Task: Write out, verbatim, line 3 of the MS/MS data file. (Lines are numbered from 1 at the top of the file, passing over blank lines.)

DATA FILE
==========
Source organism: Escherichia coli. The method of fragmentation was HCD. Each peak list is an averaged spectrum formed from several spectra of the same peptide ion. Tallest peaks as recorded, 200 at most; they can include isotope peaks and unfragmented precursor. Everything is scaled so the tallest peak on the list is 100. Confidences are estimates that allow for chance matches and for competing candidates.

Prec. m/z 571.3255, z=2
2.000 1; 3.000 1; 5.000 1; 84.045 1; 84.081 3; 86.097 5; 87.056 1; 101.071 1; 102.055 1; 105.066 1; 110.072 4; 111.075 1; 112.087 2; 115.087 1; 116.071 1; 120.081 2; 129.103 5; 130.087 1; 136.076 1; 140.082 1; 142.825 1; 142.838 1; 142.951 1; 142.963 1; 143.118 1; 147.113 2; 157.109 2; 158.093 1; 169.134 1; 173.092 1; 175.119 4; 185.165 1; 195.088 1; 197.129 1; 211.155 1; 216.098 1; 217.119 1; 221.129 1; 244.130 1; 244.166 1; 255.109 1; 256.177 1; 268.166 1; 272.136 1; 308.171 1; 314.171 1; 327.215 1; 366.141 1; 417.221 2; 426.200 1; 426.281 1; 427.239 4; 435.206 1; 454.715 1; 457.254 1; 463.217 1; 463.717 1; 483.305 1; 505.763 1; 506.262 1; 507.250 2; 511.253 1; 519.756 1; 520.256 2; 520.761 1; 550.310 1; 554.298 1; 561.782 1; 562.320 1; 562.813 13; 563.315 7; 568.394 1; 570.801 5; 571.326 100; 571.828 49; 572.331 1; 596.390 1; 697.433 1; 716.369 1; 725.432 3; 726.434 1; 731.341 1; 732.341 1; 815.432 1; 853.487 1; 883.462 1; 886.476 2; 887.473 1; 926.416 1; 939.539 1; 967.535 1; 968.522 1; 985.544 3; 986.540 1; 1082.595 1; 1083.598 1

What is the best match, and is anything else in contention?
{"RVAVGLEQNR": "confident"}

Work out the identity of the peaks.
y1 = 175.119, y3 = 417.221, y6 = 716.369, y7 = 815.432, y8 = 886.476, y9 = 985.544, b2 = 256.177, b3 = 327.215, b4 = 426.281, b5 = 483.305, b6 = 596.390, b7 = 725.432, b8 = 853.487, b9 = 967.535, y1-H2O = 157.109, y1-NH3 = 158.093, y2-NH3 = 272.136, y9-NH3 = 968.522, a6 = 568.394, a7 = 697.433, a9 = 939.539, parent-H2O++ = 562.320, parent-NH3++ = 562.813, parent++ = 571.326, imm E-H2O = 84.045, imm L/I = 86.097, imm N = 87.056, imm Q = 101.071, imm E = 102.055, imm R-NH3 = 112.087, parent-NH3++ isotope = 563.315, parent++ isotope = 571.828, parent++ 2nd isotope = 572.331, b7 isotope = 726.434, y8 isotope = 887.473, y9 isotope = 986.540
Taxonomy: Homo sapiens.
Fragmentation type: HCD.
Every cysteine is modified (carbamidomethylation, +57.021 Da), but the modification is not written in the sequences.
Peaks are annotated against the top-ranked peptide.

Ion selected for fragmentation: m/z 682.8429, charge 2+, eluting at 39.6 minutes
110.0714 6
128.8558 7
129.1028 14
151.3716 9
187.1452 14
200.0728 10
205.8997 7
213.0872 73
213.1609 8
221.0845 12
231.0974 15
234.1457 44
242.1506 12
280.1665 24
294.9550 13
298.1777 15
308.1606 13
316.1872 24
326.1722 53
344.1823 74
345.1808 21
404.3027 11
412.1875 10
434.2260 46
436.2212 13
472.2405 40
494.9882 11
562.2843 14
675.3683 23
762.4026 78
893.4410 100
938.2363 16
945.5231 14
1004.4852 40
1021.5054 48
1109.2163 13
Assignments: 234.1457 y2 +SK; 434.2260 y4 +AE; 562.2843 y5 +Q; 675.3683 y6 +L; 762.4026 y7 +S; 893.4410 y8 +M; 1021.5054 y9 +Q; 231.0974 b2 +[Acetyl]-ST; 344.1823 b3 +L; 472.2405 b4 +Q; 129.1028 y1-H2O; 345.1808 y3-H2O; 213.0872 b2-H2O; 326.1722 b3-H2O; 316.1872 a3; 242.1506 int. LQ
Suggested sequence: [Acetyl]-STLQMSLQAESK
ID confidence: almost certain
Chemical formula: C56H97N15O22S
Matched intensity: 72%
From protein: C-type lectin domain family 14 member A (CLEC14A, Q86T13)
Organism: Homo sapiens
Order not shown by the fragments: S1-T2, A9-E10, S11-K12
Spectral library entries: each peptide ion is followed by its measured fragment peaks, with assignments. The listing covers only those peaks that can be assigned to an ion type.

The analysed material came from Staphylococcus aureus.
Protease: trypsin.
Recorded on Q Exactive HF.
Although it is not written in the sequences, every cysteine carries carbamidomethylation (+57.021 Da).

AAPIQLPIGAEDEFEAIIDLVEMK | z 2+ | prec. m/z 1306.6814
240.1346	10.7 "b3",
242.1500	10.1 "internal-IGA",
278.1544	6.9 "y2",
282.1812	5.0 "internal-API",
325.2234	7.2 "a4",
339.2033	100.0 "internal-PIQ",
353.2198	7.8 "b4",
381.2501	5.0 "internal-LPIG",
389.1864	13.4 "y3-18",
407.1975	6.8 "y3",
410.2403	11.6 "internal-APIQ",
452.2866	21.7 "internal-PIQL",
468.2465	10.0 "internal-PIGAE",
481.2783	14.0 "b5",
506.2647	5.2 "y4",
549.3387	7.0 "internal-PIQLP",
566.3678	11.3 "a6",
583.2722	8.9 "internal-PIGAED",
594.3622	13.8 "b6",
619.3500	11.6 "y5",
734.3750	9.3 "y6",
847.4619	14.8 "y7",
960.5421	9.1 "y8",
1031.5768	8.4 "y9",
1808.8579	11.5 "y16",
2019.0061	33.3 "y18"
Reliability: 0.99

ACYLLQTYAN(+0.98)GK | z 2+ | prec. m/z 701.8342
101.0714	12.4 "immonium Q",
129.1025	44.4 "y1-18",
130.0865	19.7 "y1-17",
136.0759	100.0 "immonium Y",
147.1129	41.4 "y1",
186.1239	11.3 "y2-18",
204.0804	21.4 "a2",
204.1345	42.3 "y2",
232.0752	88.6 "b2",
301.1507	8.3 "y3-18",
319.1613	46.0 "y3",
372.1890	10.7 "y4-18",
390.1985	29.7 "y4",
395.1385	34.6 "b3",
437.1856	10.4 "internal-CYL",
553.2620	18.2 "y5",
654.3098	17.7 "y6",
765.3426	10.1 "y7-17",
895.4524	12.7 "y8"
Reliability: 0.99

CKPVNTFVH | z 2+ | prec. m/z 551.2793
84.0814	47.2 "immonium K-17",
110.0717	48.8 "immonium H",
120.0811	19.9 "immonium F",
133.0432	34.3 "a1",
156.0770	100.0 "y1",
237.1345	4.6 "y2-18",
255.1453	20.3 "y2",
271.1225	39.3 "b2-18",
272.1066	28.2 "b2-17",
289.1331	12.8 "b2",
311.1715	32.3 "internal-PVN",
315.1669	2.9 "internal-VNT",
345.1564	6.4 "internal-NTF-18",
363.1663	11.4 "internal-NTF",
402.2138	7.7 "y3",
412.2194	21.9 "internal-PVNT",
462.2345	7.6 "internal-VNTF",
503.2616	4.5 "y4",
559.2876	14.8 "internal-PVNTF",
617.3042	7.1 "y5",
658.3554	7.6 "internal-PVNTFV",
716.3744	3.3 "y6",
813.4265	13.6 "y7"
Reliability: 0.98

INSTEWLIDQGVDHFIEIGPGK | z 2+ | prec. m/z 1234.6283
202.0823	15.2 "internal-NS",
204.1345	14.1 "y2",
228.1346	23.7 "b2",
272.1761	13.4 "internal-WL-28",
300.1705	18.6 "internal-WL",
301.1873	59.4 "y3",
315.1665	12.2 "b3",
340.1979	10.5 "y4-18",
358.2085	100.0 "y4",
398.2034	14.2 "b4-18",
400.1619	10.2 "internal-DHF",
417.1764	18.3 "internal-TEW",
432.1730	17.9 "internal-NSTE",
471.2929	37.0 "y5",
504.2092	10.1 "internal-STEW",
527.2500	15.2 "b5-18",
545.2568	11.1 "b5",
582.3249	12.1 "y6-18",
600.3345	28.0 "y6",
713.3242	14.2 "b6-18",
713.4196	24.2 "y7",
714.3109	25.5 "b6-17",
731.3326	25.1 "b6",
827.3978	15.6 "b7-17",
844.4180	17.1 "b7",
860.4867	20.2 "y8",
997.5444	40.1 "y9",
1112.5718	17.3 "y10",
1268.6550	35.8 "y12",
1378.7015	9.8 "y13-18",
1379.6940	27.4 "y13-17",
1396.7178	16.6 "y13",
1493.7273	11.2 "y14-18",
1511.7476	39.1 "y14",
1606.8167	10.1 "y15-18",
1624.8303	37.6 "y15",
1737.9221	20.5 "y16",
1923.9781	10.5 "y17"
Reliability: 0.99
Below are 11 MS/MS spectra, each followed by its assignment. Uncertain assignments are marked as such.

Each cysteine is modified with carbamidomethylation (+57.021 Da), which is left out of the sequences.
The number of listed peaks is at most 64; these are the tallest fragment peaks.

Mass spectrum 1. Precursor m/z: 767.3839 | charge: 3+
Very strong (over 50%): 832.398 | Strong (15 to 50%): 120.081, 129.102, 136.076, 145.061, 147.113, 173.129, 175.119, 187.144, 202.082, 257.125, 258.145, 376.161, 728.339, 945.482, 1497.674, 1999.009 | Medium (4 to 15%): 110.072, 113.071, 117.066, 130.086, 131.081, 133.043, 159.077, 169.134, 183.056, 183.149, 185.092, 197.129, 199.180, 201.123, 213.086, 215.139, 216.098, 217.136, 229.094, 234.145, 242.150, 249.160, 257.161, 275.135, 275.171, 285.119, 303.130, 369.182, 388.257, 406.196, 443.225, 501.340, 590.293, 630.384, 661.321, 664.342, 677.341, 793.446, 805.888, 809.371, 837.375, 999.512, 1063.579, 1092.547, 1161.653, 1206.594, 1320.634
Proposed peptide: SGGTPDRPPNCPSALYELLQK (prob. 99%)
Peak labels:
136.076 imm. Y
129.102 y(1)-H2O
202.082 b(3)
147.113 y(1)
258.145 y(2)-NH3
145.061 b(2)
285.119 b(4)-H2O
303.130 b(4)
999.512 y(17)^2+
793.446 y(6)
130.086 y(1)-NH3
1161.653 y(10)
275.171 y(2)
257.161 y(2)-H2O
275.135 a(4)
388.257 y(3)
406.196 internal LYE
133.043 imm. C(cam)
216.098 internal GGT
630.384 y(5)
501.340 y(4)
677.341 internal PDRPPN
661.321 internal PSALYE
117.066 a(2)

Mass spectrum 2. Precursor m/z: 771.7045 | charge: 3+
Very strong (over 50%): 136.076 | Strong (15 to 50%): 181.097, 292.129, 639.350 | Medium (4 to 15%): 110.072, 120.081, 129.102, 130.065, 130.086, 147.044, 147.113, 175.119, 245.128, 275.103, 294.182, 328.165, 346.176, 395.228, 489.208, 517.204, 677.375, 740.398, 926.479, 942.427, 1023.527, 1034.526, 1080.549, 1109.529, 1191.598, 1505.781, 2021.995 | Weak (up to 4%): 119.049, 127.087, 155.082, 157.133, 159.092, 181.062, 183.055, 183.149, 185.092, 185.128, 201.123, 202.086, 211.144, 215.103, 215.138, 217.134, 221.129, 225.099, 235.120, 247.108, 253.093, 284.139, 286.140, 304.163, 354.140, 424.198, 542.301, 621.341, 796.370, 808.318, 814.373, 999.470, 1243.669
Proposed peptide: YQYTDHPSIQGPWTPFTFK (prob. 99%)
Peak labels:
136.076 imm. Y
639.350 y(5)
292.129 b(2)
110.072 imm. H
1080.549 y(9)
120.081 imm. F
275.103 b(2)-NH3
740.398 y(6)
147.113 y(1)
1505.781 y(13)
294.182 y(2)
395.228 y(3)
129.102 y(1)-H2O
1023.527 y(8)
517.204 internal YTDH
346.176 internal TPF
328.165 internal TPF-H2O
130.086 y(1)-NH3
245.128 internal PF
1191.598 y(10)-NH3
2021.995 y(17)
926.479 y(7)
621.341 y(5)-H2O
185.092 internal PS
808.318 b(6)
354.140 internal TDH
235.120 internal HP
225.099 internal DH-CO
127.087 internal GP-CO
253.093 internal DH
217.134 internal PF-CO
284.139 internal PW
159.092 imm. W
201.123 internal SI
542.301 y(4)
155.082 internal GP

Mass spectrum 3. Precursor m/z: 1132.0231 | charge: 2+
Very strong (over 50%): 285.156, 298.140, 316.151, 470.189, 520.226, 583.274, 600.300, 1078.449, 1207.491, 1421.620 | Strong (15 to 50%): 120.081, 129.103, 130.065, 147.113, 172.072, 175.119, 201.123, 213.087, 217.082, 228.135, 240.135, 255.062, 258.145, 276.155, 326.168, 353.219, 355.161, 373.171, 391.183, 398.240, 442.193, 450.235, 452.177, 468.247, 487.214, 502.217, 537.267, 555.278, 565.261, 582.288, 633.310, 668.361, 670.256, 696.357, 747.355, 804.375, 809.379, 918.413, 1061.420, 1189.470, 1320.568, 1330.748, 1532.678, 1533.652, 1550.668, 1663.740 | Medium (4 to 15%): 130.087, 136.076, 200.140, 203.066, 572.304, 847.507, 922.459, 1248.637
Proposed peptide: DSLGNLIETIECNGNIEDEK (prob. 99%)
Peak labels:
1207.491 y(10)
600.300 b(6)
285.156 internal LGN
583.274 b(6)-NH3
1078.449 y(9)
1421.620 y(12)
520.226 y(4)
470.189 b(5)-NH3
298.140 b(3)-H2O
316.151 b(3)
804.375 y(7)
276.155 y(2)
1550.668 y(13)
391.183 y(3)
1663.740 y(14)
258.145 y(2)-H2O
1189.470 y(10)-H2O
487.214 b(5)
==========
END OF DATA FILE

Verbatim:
2.000 1; 3.000 1; 5.000 1; 84.045 1; 84.081 3; 86.097 5; 87.056 1; 101.071 1; 102.055 1; 105.066 1; 110.072 4; 111.075 1; 112.087 2; 115.087 1; 116.071 1; 120.081 2; 129.103 5; 130.087 1; 136.076 1; 140.082 1; 142.825 1; 142.838 1; 142.951 1; 142.963 1; 143.118 1; 147.113 2; 157.109 2; 158.093 1; 169.134 1; 173.092 1; 175.119 4; 185.165 1; 195.088 1; 197.129 1; 211.155 1; 216.098 1; 217.119 1; 221.129 1; 244.130 1; 244.166 1; 255.109 1; 256.177 1; 268.166 1; 272.136 1; 308.171 1; 314.171 1; 327.215 1; 366.141 1; 417.221 2; 426.200 1; 426.281 1; 427.239 4; 435.206 1; 454.715 1; 457.254 1; 463.217 1; 463.717 1; 483.305 1; 505.763 1; 506.262 1; 507.250 2; 511.253 1; 519.756 1; 520.256 2; 520.761 1; 550.310 1; 554.298 1; 561.782 1; 562.320 1; 562.813 13; 563.315 7; 568.394 1; 570.801 5; 571.326 100; 571.828 49; 572.331 1; 596.390 1; 697.433 1; 716.369 1; 725.432 3; 726.434 1; 731.341 1; 732.341 1; 815.432 1; 853.487 1; 883.462 1; 886.476 2; 887.473 1; 926.416 1; 939.539 1; 967.535 1; 968.522 1; 985.544 3; 986.540 1; 1082.595 1; 1083.598 1